Aristotle's biology lies at the center of his philosophical system, mediating between his metaphysics (since living things are his prime cases of substance) and his ethics (which grows out of his concept of the human as a specific type of animal). His biology has often been judged to be deeply flawed, especially in its insistence on teleological and `essentialist' explanations of organisms. which are often taken to have been refuted by Darwinism. Recently, however, there have been reassessments that cast doubt on this dismissal. I think this closer look at Aristotle's position can help illuminate live issues in evolutionary biology. This course will focus on Aristotle's biology, but as a means of access to both a) the structure of his philosophical system more generally, and b) issues in contemporary philosophy of biology (such as the analysis of functions, the unit of selection, the nature of species, and the prospects for sociobiology). Readings will be from Aristotle, his interpreters, and from the recent literature in evolutionary theory.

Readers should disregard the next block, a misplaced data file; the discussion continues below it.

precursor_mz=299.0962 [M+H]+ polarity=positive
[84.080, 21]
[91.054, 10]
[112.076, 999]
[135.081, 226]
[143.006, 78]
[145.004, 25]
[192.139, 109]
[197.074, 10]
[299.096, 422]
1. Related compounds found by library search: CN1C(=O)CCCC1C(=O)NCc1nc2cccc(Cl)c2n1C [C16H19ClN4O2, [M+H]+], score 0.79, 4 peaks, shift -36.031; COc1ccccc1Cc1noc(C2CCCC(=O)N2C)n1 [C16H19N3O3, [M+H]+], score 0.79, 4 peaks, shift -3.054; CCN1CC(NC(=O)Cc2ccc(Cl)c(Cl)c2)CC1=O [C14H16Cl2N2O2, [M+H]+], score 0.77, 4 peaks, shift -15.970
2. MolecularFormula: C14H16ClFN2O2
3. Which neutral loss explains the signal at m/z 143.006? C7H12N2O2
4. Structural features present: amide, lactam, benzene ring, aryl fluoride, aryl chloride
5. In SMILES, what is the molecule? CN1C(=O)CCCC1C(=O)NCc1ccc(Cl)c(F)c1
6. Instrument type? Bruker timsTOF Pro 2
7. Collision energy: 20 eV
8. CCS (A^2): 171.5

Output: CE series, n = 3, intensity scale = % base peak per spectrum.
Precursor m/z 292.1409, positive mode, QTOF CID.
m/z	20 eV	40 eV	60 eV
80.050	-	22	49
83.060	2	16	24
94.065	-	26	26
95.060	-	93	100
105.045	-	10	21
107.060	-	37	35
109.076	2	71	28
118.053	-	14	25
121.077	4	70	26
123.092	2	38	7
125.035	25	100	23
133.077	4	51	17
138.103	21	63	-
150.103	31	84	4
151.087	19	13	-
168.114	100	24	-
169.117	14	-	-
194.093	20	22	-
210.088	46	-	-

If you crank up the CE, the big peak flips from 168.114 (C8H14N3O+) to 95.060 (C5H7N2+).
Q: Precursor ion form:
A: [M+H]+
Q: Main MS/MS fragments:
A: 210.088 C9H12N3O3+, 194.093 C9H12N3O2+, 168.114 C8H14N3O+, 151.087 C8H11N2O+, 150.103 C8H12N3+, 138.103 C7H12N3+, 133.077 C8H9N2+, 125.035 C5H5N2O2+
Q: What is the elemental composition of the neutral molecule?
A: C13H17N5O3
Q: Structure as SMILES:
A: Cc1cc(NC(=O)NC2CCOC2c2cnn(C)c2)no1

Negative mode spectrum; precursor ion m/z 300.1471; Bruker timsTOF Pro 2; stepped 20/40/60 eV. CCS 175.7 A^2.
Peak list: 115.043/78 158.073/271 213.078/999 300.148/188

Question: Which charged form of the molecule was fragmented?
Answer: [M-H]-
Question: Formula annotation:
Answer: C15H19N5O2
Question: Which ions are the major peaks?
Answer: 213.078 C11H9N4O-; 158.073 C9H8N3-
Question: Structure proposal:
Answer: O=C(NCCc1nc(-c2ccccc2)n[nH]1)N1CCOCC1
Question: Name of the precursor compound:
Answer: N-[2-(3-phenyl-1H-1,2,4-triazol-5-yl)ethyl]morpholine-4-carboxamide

Requirements: Two 5-8 page papers and a final exam.


V83.0099-001 Honors Seminar
Prof. Field
To Be Arranged


V83.0997-001 Independent Study
To Be Arranged


* Please note that this list is only tentative.

A83.0001 Introduction to Philosophy
A83.0015 Ethics and Society
V83.0010 Ethics
V83.0012 Logic
V83.0014 History of Modern Philosophy
V83.0019 Nature of Values
V83.0023 Kant
V83.0036 Life and Death
V83.0064 Philosophy of Law
V83.0066 Philosophy Perspectives on Feminism
V83.0083 Belief, Truth, and Knowledge
V83.0096 Topics in Metaphysics & Epistemology
V83.0097 Topics in Ethics & Political Philosophy
V83.0997 Honors Seminar